But I think we should be looking at this very, very seriously. We should be very concerned that our government having put everybody under surveillance and legitimized all the things that we heard from Edward Snowden now wants to do the same for free speech. What it’s done for privacy it wants to do for free speech, which is to say yeah, of course you can have free speech so long as you’re saying things that we’re not worried about.
AARON MATÉ: The conservatives barely held onto power in the recent election. Do you think that this measure has some sort of political motivation in terms of trying to use the old tactic of fear mongering and using the threat of terrorism to get people on side?
JIM KILLOCK: Well, I think they would be doing that whatever had happened in the election. I think they’re constantly doing that. I think right at the moment on both sides of the Atlantic in many European countries, not just Britain, there is a tendency towards authoritarianism to taking extreme stances to do actually to put in place the kinds of policies that extreme right wing governments would do if they were the ones in charge.
Instead we have democratic parties doing the sorts of things that we would only expect the most extreme right wing governments to be doing. That’s I think because they’re trying to capture the same public mood that people are worried, people want things to blame, they’re looking for scapegoats and of course terrorism extremists are a great scapegoat. Nobody’s going to sympathize with them so why not do that?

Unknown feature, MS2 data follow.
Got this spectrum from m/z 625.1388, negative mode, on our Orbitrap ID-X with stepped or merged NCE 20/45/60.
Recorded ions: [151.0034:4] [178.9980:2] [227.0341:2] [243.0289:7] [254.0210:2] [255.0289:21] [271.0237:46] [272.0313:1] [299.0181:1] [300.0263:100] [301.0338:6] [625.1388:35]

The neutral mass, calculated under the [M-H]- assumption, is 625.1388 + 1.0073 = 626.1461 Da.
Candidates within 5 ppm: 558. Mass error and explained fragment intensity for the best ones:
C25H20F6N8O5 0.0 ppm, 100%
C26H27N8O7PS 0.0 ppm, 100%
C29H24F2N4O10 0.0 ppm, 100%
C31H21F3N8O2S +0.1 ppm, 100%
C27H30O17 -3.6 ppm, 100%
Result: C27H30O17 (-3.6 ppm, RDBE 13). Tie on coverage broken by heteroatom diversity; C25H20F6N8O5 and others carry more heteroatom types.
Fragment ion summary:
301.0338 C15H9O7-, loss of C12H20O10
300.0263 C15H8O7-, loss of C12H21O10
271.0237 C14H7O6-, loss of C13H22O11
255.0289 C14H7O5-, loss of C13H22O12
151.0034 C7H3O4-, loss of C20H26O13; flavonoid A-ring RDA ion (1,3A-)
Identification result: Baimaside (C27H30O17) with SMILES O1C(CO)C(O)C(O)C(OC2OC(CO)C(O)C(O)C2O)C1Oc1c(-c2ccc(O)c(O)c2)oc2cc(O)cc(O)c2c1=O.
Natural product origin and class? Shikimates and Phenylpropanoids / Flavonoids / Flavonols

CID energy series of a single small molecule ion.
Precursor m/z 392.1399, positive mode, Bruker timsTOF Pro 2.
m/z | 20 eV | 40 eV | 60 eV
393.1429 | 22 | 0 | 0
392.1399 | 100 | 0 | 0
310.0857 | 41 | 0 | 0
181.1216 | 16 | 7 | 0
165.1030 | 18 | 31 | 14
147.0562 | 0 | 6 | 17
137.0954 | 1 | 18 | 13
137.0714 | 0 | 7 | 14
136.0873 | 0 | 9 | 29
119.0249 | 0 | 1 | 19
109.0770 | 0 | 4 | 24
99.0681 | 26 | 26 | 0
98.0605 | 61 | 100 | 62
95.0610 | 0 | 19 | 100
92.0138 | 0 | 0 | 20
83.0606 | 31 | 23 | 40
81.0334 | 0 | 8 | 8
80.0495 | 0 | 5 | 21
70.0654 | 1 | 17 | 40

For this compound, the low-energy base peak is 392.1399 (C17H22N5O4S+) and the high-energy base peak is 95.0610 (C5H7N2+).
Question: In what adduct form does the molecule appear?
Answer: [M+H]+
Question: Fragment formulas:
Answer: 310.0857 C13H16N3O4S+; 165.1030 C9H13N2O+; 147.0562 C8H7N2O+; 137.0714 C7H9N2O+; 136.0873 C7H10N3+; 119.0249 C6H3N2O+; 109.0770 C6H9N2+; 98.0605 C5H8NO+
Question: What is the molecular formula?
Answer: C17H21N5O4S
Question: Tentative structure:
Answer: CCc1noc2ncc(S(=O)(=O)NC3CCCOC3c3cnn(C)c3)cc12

However, I think it’s a very dangerous tactic and I think maybe our governments are not realizing that by legitimizing that sort of extreme authoritarian behavior that actually they are opening the door for even more extreme governments in the future and make it easier for the extremists to sound normal and sane.
AARON MATÉ: We’ll leave it there. Jim Killock is the Executive Director of Open Rights Group, Britain’s only grassroots digital rights organization. Jim, thank you.
JIM KILLOCK: Thank you.
AARON MATÉ: And thank you for joining us on The Real News.